Butler found that her father benefited from water aerobics. He looked forward to it, and it was an activity that would get him out of the house a couple of times a week. So she made it a priority to get him there. Eventually, she was able to rely on a medical van service to take him to and from the pool–which was a huge relief to both her and her mother.

Bedtime was another piece of her father’s day where Butler and her mother looked for help.

“At night they would both be exhausted…and they would descend into my father’s misery,” she says. “I heard him whimpering and my mother would be shouting at him. It was just too much for both of them.”

Thus Butler decided to outsource bedtime to an aide at $25 an hour. That’s a luxury to be sure, but one that paid dividends in family harmony. Butler notes that it was more affordable because it was only a few hours per day, rather than full-time care.

Look for a program

If your loved one has care needs that exceed your capacity and they can’t left alone all day, an excellent and affordable option might be a PACE program: Program for All-Inclusive Care for the Elderly. These are government-funded community programs that provide transportation, daily activities, nutrition, medication and therapy all under one roof.

But PACE programs only operate in 31 states, so make sure to find out if there’s one in your area.

Even if there isn’t a PACE program nearby, talk with your loved one’s health care team (probably a social worker or case manager) about subsidized programs for the elderly or care-dependent in your area. Many are grant-supported. You could also look for a geriatric care manager who can help coordinate and organize care and other support services.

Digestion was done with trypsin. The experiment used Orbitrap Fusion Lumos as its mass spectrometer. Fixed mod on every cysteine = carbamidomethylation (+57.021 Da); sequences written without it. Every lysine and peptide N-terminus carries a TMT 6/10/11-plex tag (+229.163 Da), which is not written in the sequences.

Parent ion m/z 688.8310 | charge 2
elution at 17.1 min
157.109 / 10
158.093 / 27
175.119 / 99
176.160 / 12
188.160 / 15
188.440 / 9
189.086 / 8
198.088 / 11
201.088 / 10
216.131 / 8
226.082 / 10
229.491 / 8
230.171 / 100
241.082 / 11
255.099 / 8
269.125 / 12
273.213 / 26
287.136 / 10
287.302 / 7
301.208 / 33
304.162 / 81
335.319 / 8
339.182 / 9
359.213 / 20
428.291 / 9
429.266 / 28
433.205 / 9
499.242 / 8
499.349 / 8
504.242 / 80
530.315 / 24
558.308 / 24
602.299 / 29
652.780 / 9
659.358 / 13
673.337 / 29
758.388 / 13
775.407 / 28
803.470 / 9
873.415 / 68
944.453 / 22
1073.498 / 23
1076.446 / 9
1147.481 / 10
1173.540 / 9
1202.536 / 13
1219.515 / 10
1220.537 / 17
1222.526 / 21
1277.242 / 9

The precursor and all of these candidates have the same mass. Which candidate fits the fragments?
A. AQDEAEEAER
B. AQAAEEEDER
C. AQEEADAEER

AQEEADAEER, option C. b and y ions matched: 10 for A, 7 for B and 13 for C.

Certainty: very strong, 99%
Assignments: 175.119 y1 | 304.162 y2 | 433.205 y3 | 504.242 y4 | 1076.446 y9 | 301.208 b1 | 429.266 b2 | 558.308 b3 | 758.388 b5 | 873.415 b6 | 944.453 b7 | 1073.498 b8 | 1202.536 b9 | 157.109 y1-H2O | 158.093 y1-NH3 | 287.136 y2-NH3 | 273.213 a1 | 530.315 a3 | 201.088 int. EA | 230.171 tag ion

Schedule your own health care

Caregiver stress is a well-known phenomenon and good one to avoid; it can lead to higher rates of anxiety and depression, and fuel a sense of burnout.

To minimize the likelihood of caregiver stress, be sure to take care of your own needs: See your own doctor or therapist, be mindful of your hobbies, be it yoga class or working out. Maintaining activities you enjoy and having me time allows for reflection and recharging.

The main takeaway is do your homework: Find out what resources exist, what you and your loved one can afford, and take as much help as you can get.

And even though caregiving is serious business, don’t forget to savor the moments of joy that do come your way. When caring for her father with advanced dementia, Debbie Mefferd looked forward to the moment each day when he’d ask her if “the drinking light was lit.”

She’d pour him his daily sweet and dry vermouth with a twist of lemon on the rocks and together they’d sit on the porch, enjoying the breeze. “It resembled a conversation and a little bit of normal life. And I thought it was a very good thing,” she told me.

Savor those small moments. You and your loved one will be happier for it.

John Henning Schumann is an internal medicine doctor and serves as president of the University of Oklahoma’s Tulsa campus.

Image by Minnie Phan